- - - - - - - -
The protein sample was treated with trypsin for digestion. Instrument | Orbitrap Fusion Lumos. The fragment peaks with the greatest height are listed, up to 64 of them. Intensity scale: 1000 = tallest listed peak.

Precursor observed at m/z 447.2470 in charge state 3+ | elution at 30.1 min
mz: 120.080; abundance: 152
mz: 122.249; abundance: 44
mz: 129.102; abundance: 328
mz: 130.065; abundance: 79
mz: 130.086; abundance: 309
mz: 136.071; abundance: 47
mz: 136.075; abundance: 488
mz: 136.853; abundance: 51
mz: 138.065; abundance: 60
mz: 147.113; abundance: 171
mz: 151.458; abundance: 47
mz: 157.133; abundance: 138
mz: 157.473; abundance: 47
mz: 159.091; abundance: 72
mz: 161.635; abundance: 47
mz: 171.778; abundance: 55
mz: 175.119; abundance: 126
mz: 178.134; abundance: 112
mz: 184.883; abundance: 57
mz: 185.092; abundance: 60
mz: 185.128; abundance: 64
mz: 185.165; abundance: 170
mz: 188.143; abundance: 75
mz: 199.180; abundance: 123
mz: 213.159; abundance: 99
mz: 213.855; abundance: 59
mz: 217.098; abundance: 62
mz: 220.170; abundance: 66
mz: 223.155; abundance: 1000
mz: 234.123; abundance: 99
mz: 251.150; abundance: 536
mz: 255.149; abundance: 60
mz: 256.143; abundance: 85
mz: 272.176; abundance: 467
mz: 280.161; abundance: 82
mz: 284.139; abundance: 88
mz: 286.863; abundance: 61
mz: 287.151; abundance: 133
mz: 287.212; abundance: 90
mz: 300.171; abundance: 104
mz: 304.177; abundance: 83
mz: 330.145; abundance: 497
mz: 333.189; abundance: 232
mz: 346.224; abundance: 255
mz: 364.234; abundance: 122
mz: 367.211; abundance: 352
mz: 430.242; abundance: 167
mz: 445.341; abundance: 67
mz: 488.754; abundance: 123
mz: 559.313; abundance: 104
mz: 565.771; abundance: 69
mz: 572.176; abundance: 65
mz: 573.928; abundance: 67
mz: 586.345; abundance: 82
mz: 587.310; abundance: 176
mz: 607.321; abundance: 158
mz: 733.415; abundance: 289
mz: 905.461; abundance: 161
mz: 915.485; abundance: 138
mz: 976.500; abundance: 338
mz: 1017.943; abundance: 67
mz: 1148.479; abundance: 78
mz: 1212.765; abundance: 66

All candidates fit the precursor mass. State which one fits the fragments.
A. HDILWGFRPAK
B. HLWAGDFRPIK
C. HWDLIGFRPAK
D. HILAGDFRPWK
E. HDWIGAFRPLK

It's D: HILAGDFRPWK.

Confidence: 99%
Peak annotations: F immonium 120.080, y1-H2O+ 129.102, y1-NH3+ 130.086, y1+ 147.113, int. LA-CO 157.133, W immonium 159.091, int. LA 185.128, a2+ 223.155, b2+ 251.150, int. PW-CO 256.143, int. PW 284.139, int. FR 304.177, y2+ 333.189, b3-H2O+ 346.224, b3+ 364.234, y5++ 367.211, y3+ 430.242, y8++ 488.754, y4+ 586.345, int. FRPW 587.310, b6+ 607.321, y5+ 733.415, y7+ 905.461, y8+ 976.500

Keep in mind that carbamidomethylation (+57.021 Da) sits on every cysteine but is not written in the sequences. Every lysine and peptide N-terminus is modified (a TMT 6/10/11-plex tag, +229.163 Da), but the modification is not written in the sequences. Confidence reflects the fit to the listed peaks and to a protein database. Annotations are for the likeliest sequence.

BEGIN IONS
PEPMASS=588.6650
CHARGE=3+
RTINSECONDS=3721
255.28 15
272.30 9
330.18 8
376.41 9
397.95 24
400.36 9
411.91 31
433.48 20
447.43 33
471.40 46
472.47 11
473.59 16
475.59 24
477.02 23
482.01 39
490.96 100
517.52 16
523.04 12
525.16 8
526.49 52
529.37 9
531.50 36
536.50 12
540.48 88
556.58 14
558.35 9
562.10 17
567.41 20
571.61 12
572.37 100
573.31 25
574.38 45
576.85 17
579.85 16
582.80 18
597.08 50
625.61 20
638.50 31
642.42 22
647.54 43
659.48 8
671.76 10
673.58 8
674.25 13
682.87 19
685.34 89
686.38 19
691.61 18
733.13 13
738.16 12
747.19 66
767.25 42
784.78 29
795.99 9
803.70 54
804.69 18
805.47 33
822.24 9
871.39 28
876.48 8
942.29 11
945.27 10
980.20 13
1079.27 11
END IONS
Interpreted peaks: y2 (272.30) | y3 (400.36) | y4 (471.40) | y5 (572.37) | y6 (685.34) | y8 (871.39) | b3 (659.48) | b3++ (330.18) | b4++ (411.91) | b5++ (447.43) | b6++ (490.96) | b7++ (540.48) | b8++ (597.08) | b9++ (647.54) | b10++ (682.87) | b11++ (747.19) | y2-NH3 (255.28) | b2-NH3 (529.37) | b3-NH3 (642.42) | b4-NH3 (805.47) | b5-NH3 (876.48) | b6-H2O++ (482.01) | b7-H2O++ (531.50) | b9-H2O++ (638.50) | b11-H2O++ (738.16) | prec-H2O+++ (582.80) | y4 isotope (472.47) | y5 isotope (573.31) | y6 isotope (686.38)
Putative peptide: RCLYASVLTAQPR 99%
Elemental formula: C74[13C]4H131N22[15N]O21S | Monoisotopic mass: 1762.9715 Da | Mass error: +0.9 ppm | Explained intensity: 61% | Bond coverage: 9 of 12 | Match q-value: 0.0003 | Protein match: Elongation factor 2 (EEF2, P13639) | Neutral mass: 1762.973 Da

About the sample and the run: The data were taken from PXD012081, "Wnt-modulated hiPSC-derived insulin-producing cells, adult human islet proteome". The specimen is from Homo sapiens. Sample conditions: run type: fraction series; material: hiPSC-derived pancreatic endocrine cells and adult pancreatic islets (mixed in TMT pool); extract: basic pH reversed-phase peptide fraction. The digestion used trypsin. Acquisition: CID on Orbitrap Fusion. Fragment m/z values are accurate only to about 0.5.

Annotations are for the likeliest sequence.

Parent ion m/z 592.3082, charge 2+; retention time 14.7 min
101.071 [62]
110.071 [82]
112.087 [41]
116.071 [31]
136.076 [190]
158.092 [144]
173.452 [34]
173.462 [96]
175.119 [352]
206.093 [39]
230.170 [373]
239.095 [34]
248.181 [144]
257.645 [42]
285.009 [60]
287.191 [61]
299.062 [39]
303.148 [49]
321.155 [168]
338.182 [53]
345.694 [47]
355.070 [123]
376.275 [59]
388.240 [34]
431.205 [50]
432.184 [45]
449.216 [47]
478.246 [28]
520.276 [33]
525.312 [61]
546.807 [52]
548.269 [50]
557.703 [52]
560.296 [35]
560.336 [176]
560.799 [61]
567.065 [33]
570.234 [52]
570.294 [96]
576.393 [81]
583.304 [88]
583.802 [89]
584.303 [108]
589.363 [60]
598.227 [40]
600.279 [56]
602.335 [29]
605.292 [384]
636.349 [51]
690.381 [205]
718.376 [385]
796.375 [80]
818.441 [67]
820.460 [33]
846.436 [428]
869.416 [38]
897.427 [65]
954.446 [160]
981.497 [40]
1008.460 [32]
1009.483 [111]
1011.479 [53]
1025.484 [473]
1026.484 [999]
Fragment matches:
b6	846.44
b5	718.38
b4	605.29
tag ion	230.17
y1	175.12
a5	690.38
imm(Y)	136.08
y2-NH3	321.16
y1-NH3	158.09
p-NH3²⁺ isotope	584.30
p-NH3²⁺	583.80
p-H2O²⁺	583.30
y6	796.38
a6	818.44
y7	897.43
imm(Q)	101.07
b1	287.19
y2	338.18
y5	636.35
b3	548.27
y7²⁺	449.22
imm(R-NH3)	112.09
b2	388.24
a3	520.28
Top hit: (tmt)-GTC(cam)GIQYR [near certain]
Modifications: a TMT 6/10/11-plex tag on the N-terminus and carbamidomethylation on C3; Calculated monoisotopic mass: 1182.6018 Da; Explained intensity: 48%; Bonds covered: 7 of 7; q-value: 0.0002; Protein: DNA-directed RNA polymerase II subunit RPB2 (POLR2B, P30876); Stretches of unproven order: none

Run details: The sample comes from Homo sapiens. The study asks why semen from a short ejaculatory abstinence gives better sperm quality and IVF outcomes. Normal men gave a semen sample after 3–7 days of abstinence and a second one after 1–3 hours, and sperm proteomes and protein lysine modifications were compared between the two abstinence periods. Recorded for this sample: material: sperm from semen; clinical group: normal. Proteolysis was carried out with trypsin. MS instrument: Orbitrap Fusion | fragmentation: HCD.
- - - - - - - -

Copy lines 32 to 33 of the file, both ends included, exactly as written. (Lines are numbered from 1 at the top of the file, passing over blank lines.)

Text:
mz: 234.123; abundance: 99
mz: 251.150; abundance: 536